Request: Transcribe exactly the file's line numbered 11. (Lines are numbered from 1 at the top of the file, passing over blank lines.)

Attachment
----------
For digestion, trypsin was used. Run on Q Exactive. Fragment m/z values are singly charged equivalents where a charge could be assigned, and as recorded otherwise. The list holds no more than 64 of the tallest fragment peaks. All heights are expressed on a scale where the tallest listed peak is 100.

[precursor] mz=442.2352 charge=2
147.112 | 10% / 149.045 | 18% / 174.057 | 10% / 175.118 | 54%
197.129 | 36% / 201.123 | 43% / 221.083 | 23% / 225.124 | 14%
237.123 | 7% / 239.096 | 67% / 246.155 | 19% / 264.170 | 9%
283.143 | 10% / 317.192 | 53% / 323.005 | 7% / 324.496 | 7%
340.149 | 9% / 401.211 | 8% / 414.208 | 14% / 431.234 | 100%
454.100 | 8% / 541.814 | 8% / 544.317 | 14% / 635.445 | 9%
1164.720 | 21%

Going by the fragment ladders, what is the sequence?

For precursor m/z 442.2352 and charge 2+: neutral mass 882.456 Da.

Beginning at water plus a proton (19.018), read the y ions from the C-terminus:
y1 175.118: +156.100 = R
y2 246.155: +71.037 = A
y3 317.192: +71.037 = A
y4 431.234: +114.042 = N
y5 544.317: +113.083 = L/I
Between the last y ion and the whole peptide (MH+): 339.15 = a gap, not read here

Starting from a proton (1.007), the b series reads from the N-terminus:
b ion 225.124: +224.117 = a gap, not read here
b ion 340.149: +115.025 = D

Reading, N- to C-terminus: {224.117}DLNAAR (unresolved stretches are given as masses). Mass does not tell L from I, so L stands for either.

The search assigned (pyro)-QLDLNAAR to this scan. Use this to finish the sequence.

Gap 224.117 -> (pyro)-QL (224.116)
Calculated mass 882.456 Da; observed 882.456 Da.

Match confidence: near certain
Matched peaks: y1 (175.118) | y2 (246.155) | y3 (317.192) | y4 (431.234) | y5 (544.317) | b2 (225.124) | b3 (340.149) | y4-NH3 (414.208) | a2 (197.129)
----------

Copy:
For precursor m/z 442.2352 and charge 2+: neutral mass 882.456 Da.